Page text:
M A T T H E W T E R H U N E
i n t e r v i e w
COMP: How does a poem start for you? Can you generalize the very early stages of a poem’s becoming?
Matthew Terhune: Most of my poems come into being as a result of some emotional or intellectual movement or provocation. I read a lot of fiction, nonfiction, and, of course, poetry. I am also a film nerd so I’m often inspired by an image, a scene, or a sequence. I’m working on a poem now that began as I was watching Lucio Castro’s gorgeous film, End of the Century. I watched it more than a year ago and I keep returning to the poem to make sense of the relationship between the two main characters and, by extension, what’s possible for gay men in terms of domestic life. This summer, I was on the beach in Los Angeles, taking a much-needed break from work, reading Bo Huston’s The Listener, and I spotted two women jogging down the beach and tumbling into the surf. Boom. A poem began and it was written quite quickly but it took several revisions for me to realize the connection between what I was reading and the images I was processing of these women.
I wish I could say I have developed a writing discipline (after years of earnest attempts), but the truth is most of my poems begin because I have been moved in some way. The poem is my way of responding formally to the questions the world poses to me daily.
C: Your poems, especially “Reprise” and “Reliquary,” are filled with references, both public and private. How does such specificity—such a range of specificity (“that shaded cleft / between Highway 61 and Maude”)—find its way into your work?
MT: While I am an old English major, I am also a big fan of popular culture. I write from a decidedly gay perspective and I think my interest in specificity—often through pop culture references—is a way of honoring the historical practice of code-switching in gay culture. The cultural references in my work, I think, signal directly to specific readers even as they invite a larger group to identify with the innumerable individual and collective associations pop culture iconography invokes.
Throughout the course of my graduate studies in English and creative writing, I have done, by design, an abundance of coursework in cinema. One of the strands in film that captured my attention over the years is star studies: namely the function, influence, and significance of film stars in the reproduction and perpetuation of social norms, particularly regarding gender, sexuality, and race/ethnicity.
As a result, there is a sequence of poems on film icons in the manuscript for my first book: Rock Hudson, Elizabeth Taylor, Jodie Foster, Marilyn. I think there is power in understanding—or trying to understand—what they mean to us and what happens when the camera rolls and they enter the frame.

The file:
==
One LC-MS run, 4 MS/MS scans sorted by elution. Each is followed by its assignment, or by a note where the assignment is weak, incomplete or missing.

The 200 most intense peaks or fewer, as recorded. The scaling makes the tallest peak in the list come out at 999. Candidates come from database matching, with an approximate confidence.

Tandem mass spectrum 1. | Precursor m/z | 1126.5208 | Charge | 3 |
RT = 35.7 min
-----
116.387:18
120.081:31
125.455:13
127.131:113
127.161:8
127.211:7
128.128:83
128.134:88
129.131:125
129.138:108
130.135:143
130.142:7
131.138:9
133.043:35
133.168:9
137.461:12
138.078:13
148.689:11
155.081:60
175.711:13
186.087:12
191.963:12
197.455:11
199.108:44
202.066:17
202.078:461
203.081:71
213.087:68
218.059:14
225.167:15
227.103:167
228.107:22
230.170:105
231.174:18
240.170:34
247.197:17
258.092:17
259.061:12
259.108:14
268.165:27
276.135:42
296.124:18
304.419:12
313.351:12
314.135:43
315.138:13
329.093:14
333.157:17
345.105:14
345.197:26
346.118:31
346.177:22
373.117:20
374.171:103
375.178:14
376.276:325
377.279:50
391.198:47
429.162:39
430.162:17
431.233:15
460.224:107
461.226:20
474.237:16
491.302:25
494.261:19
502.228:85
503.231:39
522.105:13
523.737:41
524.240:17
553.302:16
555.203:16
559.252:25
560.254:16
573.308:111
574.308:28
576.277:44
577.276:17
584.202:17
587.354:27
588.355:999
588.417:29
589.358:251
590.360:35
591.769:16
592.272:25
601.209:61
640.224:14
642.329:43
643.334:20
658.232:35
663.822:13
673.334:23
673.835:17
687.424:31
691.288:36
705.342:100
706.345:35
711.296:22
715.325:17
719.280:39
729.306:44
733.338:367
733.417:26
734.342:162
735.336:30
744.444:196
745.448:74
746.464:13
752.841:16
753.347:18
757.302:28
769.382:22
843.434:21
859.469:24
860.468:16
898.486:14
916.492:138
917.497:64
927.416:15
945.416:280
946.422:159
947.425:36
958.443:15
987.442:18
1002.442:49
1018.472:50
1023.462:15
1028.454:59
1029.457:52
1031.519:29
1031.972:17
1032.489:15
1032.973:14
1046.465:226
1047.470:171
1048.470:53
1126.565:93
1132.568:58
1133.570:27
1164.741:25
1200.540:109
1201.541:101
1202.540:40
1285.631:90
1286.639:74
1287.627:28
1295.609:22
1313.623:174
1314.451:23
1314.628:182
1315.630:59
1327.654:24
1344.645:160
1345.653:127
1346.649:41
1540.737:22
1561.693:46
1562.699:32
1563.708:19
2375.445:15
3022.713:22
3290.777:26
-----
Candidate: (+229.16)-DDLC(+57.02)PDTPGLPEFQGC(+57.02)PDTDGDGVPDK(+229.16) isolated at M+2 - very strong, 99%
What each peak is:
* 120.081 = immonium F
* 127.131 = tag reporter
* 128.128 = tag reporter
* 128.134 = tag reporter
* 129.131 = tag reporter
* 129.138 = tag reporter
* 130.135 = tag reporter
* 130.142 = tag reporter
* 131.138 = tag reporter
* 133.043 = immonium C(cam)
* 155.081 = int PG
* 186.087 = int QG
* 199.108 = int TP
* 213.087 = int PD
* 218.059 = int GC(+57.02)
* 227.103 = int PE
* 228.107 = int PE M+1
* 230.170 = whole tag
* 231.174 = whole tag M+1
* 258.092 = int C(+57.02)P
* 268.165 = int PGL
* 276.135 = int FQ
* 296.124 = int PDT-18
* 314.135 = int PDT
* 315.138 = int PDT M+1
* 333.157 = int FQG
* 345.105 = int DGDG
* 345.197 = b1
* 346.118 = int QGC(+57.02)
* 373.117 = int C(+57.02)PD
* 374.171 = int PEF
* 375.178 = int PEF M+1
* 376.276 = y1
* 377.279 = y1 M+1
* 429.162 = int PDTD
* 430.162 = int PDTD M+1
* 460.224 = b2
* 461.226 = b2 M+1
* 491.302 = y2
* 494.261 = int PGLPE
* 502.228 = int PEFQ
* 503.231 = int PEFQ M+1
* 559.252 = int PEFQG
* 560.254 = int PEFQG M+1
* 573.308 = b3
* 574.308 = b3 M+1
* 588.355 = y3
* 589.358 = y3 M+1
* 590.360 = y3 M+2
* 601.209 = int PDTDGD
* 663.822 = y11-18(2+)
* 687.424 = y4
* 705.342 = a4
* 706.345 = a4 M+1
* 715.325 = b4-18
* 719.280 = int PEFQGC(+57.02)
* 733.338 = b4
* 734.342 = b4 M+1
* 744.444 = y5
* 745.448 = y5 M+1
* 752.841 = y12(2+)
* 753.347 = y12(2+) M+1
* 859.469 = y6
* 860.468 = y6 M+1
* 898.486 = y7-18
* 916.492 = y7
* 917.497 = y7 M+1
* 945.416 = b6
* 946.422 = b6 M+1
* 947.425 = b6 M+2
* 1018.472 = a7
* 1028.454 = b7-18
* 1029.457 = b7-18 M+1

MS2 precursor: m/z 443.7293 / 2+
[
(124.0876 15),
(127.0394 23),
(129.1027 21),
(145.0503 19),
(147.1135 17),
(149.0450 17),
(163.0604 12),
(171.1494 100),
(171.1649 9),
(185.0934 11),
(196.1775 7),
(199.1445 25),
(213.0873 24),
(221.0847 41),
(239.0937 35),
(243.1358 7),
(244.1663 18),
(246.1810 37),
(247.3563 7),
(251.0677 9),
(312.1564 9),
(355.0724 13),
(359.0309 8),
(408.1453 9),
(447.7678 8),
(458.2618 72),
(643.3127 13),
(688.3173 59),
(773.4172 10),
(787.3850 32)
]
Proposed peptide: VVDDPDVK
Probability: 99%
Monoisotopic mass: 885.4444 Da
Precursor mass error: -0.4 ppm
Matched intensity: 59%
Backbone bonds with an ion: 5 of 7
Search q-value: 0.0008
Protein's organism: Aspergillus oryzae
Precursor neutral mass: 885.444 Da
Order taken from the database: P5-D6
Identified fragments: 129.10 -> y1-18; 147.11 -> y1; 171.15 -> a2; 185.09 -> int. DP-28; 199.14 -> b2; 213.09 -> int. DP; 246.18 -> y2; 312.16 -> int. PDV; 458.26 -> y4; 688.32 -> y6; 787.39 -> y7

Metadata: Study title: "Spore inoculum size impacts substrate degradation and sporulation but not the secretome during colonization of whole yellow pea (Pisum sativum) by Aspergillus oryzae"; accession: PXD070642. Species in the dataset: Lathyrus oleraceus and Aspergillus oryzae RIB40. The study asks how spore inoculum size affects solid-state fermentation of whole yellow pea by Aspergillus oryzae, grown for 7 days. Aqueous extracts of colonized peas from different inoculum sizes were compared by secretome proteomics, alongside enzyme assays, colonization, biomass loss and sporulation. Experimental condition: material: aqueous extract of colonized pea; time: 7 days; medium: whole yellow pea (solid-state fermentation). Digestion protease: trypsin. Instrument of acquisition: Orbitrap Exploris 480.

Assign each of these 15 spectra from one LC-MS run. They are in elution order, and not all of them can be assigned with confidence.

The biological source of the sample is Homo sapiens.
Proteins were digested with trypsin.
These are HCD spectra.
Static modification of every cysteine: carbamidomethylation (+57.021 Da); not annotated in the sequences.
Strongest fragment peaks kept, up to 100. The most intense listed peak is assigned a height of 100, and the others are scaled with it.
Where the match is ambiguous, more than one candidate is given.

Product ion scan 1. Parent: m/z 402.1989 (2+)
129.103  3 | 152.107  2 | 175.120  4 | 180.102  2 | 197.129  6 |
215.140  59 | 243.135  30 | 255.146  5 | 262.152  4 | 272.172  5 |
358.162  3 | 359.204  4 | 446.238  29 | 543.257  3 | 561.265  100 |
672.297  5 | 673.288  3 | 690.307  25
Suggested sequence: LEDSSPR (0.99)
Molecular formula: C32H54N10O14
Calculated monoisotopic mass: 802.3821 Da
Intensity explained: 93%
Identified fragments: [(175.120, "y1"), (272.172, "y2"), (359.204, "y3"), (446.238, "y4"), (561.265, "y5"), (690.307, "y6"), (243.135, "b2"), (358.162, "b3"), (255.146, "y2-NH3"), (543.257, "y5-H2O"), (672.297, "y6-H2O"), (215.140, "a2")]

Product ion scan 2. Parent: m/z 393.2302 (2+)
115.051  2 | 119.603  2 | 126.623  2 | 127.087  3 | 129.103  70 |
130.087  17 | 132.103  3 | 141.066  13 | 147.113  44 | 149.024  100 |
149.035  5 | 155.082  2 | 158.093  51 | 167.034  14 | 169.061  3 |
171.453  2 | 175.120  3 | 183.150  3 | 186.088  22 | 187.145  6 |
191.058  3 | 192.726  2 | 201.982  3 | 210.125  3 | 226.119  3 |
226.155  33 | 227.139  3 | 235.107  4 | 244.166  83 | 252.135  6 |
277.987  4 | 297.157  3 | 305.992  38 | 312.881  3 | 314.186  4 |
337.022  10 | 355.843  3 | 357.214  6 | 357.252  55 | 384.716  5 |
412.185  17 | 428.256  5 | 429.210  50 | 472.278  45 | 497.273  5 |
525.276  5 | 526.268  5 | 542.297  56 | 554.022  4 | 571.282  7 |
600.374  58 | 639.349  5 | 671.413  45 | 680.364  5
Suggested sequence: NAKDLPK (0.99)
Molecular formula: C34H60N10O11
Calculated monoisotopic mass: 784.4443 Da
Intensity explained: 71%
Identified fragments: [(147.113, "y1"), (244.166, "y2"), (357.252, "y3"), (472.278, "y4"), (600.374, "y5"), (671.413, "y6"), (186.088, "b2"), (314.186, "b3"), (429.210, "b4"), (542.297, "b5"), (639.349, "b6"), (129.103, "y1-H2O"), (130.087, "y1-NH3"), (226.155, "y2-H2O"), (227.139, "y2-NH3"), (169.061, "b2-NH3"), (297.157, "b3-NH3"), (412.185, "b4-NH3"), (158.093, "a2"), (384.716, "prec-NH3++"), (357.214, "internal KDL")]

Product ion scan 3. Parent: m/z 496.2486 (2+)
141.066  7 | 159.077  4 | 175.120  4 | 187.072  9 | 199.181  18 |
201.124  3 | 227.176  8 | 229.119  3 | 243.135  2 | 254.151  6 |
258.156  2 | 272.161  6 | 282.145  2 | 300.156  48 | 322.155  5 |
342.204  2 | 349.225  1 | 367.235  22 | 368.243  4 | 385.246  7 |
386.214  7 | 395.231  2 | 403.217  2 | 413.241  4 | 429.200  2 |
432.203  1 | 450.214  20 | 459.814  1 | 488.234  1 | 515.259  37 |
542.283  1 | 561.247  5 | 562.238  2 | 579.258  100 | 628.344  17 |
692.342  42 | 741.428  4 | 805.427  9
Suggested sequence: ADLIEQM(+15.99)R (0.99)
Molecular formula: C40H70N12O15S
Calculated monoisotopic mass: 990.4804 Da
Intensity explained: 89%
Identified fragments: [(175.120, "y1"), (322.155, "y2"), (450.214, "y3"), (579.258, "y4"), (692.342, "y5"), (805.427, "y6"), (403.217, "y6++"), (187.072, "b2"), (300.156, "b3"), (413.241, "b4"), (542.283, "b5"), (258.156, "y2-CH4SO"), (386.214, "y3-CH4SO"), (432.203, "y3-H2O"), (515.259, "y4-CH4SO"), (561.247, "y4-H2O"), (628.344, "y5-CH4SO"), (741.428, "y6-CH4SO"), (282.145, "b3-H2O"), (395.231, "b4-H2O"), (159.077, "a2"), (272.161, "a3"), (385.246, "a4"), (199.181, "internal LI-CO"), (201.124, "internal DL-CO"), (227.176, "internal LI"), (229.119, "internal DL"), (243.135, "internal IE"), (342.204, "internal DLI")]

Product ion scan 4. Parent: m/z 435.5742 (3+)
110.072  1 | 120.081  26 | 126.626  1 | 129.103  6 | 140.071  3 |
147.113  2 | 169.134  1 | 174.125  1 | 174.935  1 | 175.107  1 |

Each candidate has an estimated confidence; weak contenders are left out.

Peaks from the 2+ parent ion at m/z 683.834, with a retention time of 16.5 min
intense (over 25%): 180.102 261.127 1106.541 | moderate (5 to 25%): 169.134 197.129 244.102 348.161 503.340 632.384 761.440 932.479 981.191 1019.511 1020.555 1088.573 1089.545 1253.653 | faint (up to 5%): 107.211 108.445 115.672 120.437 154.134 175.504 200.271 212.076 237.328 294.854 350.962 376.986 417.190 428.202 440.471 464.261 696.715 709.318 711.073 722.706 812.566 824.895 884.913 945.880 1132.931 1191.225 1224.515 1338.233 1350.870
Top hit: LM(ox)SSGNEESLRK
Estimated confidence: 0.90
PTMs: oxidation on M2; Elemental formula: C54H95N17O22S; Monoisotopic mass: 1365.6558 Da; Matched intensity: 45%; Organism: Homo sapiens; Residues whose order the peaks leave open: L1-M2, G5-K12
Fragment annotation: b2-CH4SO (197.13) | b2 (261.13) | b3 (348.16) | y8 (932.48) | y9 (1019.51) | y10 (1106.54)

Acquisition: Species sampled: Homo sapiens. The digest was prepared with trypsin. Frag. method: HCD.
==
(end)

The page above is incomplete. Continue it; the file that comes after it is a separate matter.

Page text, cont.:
And if you haven’t listened to Highway 61 Revisited or watched Maude, please head directly to iTunes and Netflix without passing Go. What do you hear and what do you see?
C: You lineate beautifully. Your poems glide down the page. How do you lineate? Is there a general strategy or set of rules? Is it all sound and intuition?
MT: Well, thank you very much. For many years, I admired the lyricism of so many poets: the sense of rhythm, music, and careful lineation that carries a reader through the poem. Ellen Bass, Mark Doty and Dorianne Laux come to mind as masters of lineation. I remember reading “Crepe de Chine” for the first time and thinking: how does he do that? For years, I just couldn’t get it, mainly because I was reading from an appreciative (read: awed) as opposed to an evaluative stance. But I read many poems and learned as much as I could about meter and enjambment and I began listening carefully to my own poems as I revised and began shaping them with a focus on the music of the line. I think lyricism is part of the pleasure of the poem and, in my own work, it is the result of extensive close reading of poets/poems I admire. I also resisted revision for quite some time and now I embrace it; I will often radically revise the same poem multiple times just to experiment with lineation.
So, I do lineate through sound and intuition but that process, while it is not guided by a distinct set of rules, is deeply informed by everything I’ve learned about meter, form, and structure. For me, that kind of close, intentional study has yielded neither a general approach nor a guiding set of principles but a well-developed ear and a commitment to the difficult but fruitful work of revision.
The ear is never enough. It must be matched with sweat and the tools of craft. I recently stumbled upon a poem of mine from a few years ago, which was published in a very nice journal and I thought, well, damn, it’s pretty great until about two-thirds of the way through and then it is an absolute clunker: a train that has jumped the lyrical tracks and insists on rumbling through the countryside, taking down every poor, unsuspecting tree in sight.
Effective lineation and lyricism, for me, must be courted by a well-trained ear and pursued by a poet who is armed with a kind of vigilance to track them down, line by line.